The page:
While it’s good to have software development experience, don’t be fooled into believing that years of non-game experience translates into an equal number of years of game development experience, as most companies do not treat them the same. Even if you manage to get two years of non-game experience during your college years, don’t expect to enter into a company at the same level as someone who has two years of solid game programming experience. While an internship can help you get in the door, it won’t get you higher up the ladder or allow you to skip taking an entry-level position.
Learn on your own. Even if your college has the greatest game programming classes of any school in the world, you are not ready to get an entry-level programming position with this background alone. You need to learn to program on your own.
Being a self-taught learner is important for many reasons. First, it separates you from your classmates. Your classmates may have just gone through the curriculum, but ideally you went through it and much more since you were actively pursuing your interests in game development in your spare time. Supplementing your education with self-taught knowledge will separate your resume instantly from your classmates’—even if you’re all from a prestigious school. Second, learning on your own shows you are personally motivated to learn about game development—the reason you’re learning game development goes beyond getting good grades. People who work in this industry don’t have teachers or curricula. Often, they are asked to do something for their jobs that not one person in the company has experience doing. Hence, if you can prove in your resume, cover letter, and interview that you are an avid, self-taught programmer, you should.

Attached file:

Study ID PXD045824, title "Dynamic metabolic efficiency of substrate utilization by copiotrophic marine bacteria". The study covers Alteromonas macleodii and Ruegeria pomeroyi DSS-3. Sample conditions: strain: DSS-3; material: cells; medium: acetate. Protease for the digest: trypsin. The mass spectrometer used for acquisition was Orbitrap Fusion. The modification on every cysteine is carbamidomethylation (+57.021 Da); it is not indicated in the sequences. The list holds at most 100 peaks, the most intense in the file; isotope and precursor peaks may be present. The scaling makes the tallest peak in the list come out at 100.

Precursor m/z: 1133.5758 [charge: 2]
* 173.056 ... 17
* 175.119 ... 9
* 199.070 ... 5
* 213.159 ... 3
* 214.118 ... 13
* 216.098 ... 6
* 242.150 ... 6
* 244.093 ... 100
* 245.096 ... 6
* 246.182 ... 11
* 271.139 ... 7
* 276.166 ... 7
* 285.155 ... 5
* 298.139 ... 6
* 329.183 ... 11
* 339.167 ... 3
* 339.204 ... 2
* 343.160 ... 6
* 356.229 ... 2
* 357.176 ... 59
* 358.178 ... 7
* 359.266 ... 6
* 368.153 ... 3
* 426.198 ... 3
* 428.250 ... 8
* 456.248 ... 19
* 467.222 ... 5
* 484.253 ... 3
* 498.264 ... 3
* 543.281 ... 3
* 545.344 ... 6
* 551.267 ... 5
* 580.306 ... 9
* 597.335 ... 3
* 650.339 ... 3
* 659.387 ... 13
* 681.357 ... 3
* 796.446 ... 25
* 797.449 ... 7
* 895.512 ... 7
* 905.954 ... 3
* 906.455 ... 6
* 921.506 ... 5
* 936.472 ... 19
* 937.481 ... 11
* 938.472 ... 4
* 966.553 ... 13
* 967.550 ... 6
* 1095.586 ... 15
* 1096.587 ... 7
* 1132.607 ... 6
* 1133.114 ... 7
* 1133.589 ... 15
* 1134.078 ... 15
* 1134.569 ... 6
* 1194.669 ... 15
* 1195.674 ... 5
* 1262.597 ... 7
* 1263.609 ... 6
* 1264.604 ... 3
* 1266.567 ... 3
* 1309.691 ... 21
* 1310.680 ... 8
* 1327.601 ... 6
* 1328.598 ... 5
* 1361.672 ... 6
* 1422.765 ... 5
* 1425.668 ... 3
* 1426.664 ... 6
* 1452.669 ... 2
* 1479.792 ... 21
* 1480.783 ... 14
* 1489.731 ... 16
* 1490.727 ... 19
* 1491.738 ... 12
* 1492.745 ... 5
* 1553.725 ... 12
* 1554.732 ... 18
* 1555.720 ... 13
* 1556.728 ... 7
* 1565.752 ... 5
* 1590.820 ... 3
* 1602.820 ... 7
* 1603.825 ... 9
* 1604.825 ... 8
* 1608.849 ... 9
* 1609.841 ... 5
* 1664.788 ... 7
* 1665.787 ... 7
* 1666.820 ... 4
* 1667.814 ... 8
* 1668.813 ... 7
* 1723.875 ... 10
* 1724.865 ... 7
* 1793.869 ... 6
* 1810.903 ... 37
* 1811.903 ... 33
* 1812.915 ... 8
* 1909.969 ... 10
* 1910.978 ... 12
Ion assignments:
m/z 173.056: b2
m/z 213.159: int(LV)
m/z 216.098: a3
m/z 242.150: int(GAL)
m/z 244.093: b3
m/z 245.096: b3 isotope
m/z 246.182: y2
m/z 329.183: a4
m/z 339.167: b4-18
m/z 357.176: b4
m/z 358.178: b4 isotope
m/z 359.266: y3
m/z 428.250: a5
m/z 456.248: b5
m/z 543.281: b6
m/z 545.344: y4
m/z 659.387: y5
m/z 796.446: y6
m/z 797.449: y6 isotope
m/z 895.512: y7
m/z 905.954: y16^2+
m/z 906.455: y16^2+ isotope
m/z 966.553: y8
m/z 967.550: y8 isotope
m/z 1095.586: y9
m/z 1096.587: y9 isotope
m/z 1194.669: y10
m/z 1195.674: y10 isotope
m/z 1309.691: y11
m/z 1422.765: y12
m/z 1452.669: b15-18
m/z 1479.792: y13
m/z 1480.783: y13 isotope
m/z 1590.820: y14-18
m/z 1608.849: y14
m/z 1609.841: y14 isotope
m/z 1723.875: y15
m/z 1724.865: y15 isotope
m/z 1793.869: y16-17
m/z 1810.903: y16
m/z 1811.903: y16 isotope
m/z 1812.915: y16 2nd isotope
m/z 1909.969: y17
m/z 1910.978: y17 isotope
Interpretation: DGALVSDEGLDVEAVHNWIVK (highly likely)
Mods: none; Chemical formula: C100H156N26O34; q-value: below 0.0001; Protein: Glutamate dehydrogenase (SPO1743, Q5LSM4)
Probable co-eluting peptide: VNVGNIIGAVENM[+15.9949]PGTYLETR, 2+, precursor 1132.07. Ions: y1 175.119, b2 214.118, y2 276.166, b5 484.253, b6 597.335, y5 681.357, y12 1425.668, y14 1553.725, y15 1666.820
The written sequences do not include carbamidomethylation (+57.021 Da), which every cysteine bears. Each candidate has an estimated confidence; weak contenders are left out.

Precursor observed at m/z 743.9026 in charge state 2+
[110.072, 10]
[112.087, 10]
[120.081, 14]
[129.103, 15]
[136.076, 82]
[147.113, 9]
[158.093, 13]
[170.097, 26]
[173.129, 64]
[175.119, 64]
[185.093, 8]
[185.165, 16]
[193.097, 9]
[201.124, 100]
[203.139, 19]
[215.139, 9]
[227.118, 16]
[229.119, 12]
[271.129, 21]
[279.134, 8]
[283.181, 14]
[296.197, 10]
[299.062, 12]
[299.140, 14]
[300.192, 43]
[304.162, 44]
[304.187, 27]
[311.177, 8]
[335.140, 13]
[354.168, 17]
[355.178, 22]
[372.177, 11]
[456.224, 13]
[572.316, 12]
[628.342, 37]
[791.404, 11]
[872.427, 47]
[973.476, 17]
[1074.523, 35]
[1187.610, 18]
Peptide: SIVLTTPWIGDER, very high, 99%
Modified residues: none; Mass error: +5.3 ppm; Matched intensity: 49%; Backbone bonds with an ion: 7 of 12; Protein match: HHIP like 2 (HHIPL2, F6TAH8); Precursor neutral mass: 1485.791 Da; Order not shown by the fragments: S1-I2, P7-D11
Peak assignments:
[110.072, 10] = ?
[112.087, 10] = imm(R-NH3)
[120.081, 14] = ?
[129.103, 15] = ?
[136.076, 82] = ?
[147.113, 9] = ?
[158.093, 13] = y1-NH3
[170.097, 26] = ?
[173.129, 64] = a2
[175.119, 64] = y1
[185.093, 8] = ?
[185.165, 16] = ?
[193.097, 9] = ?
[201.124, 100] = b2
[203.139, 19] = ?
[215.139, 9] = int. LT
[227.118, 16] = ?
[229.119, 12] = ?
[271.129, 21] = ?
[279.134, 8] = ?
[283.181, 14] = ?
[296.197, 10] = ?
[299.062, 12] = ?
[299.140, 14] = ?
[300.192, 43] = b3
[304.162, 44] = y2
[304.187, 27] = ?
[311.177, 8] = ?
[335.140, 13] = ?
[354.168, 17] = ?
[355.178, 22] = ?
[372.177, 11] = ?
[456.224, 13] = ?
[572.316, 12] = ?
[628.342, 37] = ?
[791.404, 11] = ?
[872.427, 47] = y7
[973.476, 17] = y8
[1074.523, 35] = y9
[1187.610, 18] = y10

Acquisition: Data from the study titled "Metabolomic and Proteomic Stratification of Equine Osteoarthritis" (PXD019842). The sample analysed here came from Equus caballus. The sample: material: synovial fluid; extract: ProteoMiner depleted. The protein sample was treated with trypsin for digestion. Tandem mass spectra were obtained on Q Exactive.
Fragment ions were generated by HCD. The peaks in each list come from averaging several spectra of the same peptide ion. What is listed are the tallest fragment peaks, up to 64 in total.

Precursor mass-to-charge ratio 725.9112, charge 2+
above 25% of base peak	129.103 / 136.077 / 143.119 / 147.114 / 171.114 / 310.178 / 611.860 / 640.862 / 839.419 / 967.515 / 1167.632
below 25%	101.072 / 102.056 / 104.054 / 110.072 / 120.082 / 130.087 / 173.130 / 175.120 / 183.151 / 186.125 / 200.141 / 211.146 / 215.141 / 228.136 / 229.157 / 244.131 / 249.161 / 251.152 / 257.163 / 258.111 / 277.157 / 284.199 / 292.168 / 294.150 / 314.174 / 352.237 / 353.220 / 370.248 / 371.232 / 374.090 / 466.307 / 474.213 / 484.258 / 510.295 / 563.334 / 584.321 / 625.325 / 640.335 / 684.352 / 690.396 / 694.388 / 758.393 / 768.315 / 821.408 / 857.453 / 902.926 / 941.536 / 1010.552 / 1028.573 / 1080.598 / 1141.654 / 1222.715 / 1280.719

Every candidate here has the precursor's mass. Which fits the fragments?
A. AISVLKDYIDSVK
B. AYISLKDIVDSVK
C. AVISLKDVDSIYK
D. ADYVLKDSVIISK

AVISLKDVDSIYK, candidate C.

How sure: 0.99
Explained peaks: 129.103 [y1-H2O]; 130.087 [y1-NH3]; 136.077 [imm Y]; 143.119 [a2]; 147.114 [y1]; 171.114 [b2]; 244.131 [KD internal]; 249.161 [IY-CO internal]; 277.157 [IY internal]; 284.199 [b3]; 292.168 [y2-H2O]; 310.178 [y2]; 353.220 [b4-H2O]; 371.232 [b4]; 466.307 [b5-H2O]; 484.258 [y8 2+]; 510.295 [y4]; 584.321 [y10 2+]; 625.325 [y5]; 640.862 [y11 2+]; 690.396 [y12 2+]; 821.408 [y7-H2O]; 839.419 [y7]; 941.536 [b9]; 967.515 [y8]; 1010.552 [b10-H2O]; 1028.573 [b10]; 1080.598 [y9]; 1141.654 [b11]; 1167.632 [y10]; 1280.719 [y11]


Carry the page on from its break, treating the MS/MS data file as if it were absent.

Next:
If you don’t want to be asked about it, don’t list it. Do not put classes or skills on your resume that you don’t want to discuss in an interview. If you get a phone screening by a game development company, usually they start by discussing your resume. If you took a class and didn’t succeed at it, didn’t like it, or didn’t understand it, do not list it on your resume. The class you dreaded could be your interviewer’s pet interest, and he or she might want to ask you all about it. Not knowing much about something on your resume looks much worse than if it wasn’t there to begin with.
Don’t lie … really. Do not say that you were “project lead” or “CEO” of a company. In college, many people create a “company” or lead a small team of people who are making games.
While you may be very proud of your accomplishments, the people looking at your resume could very well be CEOs and project leads—and they know you don’t have the same kind of experience they have. In fact, an over-exaggeration on your part might even be perceived as slightly insulting on their parts.
Lying, over-exaggerating, or including too many self-promoting titles on your resume makes it seem like you have a big ego and think your accomplishments are more substantial than they really are. For example, don’t list that you’ve been programming since you were 10 years old; even if it’s true, you won’t be taken seriously.